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Iraq: security an issue for returnees too

Briefing notes

Iraq: security an issue for returnees too

2 April 2004

We remain very concerned about the situation in Iraq. The violence in Fallujah this week once again demonstrates the overall volatility of the situation, as well as the dangers faced by people inside the country, nationals and foreigners alike.

Likewise for returning refugees; security is one of the biggest concerns. Even though they might not be a target of attacks, returning Iraqis tell us they fear being caught in the wrong place at the wrong time, while others mention the prevalence of land mines and unexploded ordnance.

Under the current situation, UNHCR is not promoting return to Iraq. In fact, the Minister of Displacement and Migration, Mohammed J. Khodair, has specifically requested that we urge countries not to encourage or force Iraqis to go back until the situation has improved. Hundreds of thousands of registered Iraqi refugees live in neighbouring countries and several million are scattered around the world. Despite the instability, some people are nevertheless going back, mostly to the southern governorates of Basra, Maysan and Dhi Qar. An estimated 120,000 people - possibly more - have spontaneously returned to the south, mainly from Iran.

UNHCR has facilitated the repatriation of some 10,000 Iraqi refugees since last July in a series of convoys from Iran, Saudi Arabia and Lebanon. These are people who have been clamouring to repatriate from often desolate refugee camps in order to rejoin their relatives back in Iraq. Before the refugees cross the border in UNHCR-facilitated convoys, we provide them with mine awareness training and other help. But many returning Iraqis are still in for a big shock when they reach home. Many find themselves without housing or employment, and struggle to get by with the food assistance they get from the country's public distribution network. And even if they find their homes intact, returnees often must first reclaim their property from its current occupants, a process that creates additional displacement and tension.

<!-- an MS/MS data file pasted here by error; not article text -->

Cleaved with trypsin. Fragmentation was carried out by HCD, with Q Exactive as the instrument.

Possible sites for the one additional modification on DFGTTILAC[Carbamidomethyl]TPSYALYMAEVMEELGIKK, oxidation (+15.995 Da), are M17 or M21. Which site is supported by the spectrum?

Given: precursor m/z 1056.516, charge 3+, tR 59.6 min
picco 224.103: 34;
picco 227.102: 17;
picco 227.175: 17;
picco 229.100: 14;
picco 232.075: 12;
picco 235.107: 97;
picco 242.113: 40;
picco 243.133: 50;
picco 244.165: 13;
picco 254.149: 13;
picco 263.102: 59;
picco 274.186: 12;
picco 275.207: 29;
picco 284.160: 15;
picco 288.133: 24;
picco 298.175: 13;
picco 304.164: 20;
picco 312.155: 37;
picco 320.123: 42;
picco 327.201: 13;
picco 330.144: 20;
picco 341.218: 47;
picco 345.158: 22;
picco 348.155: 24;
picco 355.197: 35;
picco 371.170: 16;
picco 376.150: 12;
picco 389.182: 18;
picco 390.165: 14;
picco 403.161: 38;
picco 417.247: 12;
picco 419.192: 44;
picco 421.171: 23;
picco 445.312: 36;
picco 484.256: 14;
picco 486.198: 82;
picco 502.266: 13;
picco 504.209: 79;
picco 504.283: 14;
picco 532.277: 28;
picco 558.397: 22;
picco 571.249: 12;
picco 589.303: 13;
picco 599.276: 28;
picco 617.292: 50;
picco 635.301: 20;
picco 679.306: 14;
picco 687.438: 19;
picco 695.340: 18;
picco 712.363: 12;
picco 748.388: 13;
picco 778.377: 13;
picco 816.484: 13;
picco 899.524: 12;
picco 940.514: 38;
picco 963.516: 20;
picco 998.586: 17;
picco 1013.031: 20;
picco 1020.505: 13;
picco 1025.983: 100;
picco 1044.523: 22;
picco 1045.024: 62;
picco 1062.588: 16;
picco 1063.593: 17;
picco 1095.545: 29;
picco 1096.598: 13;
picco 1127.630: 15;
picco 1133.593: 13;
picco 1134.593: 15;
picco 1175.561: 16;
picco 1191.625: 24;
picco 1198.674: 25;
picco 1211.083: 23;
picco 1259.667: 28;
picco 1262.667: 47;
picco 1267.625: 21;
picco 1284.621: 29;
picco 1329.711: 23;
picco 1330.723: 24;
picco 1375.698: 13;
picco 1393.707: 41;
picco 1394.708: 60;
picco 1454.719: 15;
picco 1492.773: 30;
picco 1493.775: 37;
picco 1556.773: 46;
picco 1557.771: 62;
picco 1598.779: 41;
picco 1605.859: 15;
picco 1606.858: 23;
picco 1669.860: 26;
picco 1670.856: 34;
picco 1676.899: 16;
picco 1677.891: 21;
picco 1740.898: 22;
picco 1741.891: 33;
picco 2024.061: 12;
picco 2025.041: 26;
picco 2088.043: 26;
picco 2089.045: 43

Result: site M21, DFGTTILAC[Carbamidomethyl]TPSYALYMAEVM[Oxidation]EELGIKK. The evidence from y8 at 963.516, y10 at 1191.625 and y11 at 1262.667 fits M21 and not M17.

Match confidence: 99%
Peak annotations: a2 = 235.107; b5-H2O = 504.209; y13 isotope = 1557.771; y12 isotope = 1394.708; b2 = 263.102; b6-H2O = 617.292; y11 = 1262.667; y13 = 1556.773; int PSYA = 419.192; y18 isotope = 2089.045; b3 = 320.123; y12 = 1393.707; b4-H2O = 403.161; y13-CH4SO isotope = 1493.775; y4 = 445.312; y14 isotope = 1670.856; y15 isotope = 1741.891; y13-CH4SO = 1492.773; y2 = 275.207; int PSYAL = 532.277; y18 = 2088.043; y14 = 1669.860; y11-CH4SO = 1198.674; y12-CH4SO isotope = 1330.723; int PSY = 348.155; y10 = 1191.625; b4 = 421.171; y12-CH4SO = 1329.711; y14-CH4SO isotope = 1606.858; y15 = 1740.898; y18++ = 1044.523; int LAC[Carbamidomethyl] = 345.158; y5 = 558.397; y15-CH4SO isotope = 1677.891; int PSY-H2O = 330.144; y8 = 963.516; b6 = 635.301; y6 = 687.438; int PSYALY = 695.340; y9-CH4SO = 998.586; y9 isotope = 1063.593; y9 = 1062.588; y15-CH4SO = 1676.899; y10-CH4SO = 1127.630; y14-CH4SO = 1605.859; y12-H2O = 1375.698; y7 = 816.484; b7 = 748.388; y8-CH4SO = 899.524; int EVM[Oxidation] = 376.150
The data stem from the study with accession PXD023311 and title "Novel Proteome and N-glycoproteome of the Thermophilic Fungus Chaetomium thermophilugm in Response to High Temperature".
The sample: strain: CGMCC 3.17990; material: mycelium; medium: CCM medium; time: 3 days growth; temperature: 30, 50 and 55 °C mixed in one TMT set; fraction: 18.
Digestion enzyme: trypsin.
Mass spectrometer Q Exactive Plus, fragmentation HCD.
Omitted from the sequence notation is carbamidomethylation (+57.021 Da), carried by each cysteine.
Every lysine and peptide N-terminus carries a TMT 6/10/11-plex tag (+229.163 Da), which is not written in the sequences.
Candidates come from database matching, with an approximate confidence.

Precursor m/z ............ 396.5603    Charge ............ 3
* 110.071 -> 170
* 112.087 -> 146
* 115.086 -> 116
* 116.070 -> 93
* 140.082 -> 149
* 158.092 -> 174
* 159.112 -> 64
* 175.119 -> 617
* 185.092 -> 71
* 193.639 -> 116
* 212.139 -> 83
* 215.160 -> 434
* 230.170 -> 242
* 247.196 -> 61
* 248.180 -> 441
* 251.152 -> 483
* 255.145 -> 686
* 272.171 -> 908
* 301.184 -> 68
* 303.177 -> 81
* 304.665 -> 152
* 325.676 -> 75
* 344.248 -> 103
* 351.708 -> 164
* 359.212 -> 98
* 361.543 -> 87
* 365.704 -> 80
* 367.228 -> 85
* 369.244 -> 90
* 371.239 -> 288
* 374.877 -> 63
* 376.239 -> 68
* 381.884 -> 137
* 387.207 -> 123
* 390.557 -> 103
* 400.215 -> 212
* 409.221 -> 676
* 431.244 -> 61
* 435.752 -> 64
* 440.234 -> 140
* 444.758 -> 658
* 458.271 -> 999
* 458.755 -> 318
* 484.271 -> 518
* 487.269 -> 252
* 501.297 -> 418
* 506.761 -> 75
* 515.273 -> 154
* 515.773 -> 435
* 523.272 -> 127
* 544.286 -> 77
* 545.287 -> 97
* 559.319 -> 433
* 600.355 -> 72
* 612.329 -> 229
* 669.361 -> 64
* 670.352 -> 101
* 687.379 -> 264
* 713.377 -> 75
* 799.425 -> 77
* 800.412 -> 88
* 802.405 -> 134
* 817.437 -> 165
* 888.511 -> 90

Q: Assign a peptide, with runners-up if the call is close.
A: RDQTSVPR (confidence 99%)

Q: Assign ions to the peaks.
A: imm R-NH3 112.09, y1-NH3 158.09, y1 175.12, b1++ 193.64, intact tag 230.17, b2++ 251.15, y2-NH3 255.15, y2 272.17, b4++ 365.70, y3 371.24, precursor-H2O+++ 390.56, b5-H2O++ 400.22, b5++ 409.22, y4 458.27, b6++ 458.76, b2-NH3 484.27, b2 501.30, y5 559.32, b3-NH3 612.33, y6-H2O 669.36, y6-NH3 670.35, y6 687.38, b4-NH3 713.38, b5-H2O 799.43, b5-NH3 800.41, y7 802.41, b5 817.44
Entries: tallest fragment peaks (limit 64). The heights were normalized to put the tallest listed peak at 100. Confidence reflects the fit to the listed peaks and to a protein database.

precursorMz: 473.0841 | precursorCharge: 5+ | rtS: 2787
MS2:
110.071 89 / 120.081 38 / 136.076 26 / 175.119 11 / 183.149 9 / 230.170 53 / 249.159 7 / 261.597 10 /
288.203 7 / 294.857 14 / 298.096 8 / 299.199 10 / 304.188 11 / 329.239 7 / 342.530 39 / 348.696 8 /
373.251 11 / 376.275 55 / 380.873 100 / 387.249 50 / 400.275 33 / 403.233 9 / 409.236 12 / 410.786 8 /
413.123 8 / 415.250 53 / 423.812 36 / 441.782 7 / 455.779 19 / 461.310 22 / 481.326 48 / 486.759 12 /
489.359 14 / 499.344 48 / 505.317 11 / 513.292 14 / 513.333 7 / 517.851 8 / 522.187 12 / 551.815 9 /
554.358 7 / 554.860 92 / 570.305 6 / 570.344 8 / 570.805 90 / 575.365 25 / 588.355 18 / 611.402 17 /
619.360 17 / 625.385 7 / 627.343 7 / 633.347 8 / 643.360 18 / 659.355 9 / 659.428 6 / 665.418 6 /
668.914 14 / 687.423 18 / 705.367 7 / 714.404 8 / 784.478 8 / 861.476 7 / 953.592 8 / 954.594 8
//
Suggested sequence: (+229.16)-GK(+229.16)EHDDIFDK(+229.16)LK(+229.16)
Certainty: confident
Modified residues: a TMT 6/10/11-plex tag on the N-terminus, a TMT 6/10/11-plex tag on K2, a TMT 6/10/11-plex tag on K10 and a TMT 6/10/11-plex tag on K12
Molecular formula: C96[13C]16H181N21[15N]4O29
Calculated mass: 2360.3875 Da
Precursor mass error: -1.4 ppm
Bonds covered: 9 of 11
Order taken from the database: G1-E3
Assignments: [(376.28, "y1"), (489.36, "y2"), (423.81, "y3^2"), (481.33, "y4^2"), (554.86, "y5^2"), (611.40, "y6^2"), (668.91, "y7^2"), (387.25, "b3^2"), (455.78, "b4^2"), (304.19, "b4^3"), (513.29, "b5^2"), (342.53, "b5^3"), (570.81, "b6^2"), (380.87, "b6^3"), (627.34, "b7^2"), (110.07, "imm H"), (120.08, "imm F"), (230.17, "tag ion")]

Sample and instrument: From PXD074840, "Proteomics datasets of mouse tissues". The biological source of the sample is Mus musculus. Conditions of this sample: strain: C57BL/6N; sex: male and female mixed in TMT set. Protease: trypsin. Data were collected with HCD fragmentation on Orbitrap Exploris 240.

Another challenge comes when they realise that there is no major network of non-governmental organisations (NGOs) operating in south and central Iraq similar to those in the camps they left. We're also particularly concerned because some of the NGOs that do manage to work in the country are increasingly unable to operate due to the fragile security situation.

Some returnees benefit from UNHCR-supported programmes, like shelter projects and other aid to host families, or the reconstruction of community infrastructure such as schools. In the northern governorates, returnees - mostly former displaced persons - are assisted in rebuilding their homes. In Basra and Thi-Qar governorates in the south, over 30,000 extremely vulnerable returnees - including the elderly and women-headed households - receive blankets, tarpaulins, lanterns, cooking stoves, kitchen sets and tents from our partners. Also in Basra governorate, more than 69,000 people benefit from the rehabilitation of water distribution systems in areas receiving former refugees. In Maysan governorate, more than 60,000 returnees receive legal advice and outreach counselling. Income-generating projects have also been set up to create employment.

We believe that the modest assistance projects that we're able to administer from a distance are having an impact on people living through volatile and frightening times, and can only hope that the security situation does not further deteriorate. Our programme in Iraq is budgeted at $74 million this year, of which we still require $54 million.